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Martin Smatana, telling stories with textiles

TopicalMartin Smatana, telling stories with textiles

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An illustrator and animation director Martin Smatana, realize his projects with different materials including mostly textiles and old secondhand clothes. Smatana studied Animation at VSMU in Bratislava and at FAMU in Prague and his graduation film ‘The Kite’ was premiered at Berlinale 2019, selected to semifinals of Student Academy Awards, included in the Film Collection of MoMA and won over 60 international awards. Besides stop-motion animations, he also collects good news stories from around the globe and then turns them into soft textile illustrations.

Martin Smatana brings old clothes together with art

The Kite, a short animated film for children about the loss of a loved one, deals with the issue of death in a simple metaphorical and symbolic way on the relationship between the little boy and his grandpa. The characters are both made out of fabric layers for giving them a perspective and layers are lost when getting older. Martin Smatana says: “Things are usually soft in the real world like grass, snow, smoke or clouds. We have made them out of soft textile materials like wool, felt and cotton, because we are able to move them little by little and animate them hair by hair to make a movement and to show, for example, the power and direction of the wind.”

He expresses that during the building of the sets, they visited probably every second-hand shop in Prague: “We bought a lot of cheap clothes with different patterns and colours to be used in the film, because there are four different seasons in the entire film, and each has its own colour palette. Also, a lot of our friends donated their old clothes to the film, so we could re-use them instead of throwing them into trash can.”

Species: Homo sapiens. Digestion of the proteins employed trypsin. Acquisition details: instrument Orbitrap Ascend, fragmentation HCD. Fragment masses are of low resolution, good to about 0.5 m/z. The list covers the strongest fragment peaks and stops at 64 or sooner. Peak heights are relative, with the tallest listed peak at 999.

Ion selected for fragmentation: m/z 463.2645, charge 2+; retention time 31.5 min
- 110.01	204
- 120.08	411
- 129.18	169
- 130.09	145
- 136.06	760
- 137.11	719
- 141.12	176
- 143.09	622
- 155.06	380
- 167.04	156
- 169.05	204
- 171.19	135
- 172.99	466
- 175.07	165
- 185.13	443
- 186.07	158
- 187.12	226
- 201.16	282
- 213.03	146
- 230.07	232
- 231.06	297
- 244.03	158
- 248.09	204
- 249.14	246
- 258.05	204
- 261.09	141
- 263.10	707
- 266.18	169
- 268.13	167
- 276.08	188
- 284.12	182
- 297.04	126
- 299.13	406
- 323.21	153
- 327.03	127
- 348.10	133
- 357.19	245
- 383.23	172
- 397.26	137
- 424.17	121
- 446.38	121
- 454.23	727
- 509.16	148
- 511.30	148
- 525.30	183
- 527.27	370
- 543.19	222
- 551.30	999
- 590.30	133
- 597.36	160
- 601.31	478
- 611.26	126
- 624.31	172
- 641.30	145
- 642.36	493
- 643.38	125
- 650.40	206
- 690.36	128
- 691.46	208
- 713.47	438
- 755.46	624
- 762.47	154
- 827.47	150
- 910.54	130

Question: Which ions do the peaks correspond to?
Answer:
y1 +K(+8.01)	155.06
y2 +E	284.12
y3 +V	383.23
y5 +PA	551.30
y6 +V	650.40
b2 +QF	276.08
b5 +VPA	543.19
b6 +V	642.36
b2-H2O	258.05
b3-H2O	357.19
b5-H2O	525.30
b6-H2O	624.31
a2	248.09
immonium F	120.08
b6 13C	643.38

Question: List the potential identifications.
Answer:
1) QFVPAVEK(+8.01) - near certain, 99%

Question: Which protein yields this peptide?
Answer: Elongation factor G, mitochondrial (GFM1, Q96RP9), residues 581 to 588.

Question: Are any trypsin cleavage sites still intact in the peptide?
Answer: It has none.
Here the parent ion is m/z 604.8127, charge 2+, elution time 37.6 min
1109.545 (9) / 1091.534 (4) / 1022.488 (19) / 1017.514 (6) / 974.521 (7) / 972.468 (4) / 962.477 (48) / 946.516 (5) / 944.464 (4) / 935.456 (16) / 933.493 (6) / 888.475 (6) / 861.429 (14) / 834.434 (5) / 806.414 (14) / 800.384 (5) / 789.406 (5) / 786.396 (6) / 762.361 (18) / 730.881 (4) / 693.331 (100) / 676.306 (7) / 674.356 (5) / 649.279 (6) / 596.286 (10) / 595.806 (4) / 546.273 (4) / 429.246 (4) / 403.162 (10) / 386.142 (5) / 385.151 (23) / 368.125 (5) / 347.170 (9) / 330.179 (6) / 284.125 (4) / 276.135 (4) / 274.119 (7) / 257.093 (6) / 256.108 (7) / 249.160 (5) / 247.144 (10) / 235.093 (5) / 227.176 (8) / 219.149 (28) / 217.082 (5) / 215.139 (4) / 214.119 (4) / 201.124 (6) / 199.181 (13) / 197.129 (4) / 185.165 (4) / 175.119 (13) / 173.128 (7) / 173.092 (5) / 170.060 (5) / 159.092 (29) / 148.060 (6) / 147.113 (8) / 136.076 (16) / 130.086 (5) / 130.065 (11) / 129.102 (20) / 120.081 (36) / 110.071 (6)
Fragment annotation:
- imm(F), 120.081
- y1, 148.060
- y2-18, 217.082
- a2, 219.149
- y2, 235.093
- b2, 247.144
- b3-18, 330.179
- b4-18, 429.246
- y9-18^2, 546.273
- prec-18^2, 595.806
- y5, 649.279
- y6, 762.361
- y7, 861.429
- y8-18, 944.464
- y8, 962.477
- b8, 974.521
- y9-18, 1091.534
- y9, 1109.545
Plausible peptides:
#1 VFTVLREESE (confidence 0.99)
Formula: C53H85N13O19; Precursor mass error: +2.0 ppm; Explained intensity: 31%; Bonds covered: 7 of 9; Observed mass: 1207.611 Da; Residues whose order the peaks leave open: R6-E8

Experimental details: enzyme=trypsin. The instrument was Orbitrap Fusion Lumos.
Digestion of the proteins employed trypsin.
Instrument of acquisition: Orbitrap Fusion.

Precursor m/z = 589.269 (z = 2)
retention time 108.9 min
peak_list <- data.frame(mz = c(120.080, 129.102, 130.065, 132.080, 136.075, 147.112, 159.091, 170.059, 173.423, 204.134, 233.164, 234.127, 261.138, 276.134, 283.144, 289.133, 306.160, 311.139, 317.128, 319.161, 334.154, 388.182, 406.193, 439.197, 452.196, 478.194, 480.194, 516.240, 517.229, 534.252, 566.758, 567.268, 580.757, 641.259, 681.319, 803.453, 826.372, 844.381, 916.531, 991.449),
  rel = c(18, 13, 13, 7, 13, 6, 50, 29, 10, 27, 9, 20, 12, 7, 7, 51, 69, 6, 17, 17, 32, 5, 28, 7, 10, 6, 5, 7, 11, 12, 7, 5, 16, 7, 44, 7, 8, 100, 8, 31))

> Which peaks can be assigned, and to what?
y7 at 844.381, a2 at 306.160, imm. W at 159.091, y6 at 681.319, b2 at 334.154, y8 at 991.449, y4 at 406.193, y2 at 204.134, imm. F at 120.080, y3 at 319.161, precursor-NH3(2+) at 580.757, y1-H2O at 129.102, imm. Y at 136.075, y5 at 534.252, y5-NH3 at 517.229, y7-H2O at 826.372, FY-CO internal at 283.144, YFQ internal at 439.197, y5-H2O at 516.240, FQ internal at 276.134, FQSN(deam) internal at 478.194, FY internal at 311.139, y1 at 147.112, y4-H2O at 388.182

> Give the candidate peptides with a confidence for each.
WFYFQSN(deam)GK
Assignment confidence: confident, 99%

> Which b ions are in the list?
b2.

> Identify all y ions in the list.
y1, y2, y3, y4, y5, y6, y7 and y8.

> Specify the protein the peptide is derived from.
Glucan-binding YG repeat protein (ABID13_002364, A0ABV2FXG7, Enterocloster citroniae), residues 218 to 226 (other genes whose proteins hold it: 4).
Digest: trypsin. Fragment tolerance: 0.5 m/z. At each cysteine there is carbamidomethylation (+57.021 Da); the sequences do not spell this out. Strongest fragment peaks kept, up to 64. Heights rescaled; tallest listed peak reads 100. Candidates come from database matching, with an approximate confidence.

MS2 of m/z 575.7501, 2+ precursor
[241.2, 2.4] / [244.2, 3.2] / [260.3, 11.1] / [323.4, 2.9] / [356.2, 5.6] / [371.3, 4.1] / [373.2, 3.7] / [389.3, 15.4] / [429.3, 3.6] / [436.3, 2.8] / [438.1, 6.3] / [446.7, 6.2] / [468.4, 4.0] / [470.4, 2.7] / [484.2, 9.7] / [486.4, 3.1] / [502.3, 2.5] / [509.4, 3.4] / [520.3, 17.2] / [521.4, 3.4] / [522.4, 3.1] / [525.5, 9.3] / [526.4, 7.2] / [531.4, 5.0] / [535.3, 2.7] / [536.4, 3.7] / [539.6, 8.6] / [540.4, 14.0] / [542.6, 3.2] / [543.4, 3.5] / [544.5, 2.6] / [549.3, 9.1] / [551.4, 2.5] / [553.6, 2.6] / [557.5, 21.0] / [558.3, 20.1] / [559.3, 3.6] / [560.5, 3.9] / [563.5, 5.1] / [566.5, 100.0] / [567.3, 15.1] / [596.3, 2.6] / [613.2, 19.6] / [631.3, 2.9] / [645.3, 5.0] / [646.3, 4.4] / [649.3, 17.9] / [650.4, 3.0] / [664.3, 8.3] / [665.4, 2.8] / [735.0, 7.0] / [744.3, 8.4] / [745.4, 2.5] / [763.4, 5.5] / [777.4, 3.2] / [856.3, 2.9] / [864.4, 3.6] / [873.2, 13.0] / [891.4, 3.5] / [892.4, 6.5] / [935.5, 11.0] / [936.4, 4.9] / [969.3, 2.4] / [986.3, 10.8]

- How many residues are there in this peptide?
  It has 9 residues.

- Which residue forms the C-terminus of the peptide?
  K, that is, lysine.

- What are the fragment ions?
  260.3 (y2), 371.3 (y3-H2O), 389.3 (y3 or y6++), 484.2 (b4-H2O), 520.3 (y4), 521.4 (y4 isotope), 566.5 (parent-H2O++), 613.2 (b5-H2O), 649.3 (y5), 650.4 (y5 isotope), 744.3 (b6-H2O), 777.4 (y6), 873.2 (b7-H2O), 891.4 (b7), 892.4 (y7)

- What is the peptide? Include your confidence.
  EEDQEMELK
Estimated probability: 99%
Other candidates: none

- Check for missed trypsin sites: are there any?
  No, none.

Martin Smatana brings old clothes together with art

‘Fabric case’ of news

Martin Smatana opens a unique and valuable perspective with his ‘good new stories’ that he collects among global agenda fulfilled with war, disease, injustice and so on. Even though, it seems that good news disappeared from the media, he makes them visible by using old clothes. He expresses how the project was begun as follows:

“As the mood darkened in my country when the pandemic broke out in March 2020, I decided to do something about it. Being an inveterate optimist, I began to actively seek out good news from around the globe, creating cheerful pictures to go with them and sending them to my friends to lift their spirits during the lockdown. Out of this grew the book, A Year of Good News, published in November 2021. To my immense surprise readers started to send me more good news stories. At exhibitions of my textile illustrations people filled the visitors’ books with lots of good news and some school classrooms covered their notice boards with stories of good deeds. My collection of good news continued to grow long after the book was published, even after the shocking news of a war in a neighbouring country reached us.”

‘Fabric case’ of news

Smatana states that for a while, he felt hopeless once again, but this time he knew how to deal with it, saying: “I was convinced that even against the backdrop of an event as horrific as war many good, often inconspicuous things are happening. I started to keep an eye out for them, to cut them out from newspapers and collect them, picking out stories that cheered me up, moved me, or taught me something new. Each week I took a story out of my good news database and created a picture to go with it. Before I knew it, a second Year of Good News started to take shape.” He continues to bring new illustrated positive stories made from old secondhand clothes every week.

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